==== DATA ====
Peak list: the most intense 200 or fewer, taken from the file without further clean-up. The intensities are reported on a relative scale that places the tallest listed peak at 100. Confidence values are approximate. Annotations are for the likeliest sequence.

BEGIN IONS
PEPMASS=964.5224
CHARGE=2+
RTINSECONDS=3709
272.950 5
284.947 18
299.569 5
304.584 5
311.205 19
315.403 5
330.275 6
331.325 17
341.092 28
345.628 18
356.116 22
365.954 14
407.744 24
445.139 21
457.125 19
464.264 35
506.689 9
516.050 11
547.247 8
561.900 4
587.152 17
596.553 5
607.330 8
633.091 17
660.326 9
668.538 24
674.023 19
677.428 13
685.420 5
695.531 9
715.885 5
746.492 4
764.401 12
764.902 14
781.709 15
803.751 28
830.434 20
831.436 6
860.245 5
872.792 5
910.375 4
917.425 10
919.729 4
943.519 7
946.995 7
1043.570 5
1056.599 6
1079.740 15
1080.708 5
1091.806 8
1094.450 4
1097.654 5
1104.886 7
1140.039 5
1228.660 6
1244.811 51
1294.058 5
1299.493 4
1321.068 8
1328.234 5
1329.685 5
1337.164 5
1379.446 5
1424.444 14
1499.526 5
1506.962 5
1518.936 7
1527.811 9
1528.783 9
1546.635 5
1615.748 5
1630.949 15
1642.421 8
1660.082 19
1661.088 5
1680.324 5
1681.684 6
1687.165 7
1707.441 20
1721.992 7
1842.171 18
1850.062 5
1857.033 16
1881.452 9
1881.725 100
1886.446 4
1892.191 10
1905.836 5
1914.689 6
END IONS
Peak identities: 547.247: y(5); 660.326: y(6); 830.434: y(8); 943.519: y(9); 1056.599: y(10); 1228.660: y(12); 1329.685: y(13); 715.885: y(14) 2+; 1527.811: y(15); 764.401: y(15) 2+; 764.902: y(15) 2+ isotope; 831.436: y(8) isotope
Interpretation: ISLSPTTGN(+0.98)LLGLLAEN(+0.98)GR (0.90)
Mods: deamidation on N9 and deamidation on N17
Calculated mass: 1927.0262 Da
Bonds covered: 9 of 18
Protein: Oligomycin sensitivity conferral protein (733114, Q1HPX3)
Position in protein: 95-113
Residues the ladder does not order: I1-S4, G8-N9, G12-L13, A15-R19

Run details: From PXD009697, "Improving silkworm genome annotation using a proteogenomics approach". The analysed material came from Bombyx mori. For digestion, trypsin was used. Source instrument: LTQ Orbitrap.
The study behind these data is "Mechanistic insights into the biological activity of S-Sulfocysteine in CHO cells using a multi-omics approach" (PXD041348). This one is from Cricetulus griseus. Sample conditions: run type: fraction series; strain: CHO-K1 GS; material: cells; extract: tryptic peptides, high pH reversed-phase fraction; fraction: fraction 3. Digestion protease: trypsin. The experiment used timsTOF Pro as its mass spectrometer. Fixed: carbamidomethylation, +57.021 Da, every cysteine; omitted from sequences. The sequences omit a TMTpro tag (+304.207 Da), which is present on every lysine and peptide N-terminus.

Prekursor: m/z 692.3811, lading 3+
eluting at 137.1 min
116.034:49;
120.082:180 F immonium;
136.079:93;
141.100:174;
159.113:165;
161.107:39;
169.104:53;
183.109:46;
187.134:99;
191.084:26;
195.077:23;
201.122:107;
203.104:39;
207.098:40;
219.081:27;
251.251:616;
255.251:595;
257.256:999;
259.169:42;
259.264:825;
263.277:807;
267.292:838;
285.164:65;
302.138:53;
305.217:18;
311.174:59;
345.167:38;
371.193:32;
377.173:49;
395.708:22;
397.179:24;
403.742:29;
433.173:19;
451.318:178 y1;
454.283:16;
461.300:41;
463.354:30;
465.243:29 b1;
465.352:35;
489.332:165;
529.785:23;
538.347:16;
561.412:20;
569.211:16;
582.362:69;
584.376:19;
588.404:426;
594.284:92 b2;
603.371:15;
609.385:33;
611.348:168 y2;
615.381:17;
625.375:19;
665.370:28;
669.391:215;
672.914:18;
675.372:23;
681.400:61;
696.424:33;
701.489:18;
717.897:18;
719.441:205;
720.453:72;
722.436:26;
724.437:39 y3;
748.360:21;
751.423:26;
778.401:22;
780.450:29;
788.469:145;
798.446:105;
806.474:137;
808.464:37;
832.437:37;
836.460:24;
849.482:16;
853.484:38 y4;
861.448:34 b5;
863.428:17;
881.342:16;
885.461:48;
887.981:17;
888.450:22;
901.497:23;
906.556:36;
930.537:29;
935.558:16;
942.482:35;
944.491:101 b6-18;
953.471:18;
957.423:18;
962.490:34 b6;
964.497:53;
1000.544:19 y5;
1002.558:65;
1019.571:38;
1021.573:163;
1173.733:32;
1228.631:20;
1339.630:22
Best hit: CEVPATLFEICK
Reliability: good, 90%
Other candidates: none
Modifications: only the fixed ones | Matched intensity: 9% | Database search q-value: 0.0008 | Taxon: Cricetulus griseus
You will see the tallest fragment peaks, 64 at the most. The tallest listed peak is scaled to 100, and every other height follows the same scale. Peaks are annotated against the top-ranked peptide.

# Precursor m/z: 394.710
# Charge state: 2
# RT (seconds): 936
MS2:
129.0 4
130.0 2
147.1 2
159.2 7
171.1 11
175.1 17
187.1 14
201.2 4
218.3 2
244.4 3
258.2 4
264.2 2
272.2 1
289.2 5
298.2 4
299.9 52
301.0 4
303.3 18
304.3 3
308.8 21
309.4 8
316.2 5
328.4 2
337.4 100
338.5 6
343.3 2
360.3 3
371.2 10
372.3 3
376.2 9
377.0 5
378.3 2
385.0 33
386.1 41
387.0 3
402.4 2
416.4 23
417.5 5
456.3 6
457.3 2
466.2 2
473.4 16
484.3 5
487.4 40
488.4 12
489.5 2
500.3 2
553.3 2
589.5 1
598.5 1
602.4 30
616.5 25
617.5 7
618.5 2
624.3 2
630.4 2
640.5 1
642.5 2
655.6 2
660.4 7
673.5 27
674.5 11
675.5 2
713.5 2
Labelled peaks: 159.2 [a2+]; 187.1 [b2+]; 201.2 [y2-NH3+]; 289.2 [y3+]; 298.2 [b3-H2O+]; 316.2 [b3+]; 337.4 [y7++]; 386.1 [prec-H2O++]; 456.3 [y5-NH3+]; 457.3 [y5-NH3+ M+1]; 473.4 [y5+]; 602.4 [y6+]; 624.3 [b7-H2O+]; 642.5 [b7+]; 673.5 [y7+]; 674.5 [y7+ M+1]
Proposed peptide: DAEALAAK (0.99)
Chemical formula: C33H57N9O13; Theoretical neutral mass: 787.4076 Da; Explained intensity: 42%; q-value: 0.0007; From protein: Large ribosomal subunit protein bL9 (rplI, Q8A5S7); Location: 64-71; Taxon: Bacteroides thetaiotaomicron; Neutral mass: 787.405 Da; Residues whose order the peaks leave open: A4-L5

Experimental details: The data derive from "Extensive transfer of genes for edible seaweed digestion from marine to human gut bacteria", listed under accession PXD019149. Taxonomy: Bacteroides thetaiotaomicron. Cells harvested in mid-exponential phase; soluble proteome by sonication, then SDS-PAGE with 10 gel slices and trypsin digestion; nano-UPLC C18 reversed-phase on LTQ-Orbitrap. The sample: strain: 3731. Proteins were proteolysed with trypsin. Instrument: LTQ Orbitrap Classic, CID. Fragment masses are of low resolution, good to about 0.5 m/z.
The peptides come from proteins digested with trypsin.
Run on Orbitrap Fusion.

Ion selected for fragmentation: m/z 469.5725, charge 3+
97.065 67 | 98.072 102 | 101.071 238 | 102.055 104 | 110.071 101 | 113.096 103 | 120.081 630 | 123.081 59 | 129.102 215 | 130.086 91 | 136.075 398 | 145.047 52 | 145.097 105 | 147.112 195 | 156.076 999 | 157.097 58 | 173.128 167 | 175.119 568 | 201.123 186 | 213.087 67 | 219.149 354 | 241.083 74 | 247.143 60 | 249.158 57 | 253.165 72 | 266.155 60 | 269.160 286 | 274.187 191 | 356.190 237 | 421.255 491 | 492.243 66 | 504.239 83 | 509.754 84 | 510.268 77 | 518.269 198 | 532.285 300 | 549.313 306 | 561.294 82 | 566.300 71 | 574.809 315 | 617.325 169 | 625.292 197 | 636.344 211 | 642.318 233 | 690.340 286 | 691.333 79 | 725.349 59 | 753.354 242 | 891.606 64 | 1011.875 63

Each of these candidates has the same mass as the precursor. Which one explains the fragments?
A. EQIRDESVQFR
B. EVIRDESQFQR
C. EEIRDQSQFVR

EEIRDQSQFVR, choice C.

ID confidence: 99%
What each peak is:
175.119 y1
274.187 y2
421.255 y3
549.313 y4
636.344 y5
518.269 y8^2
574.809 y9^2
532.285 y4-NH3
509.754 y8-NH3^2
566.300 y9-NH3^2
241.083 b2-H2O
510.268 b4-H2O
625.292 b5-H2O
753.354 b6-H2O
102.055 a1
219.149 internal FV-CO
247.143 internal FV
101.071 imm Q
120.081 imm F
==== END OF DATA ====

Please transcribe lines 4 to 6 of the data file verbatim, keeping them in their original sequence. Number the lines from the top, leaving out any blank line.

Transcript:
CHARGE=2+
RTINSECONDS=3709
272.950 5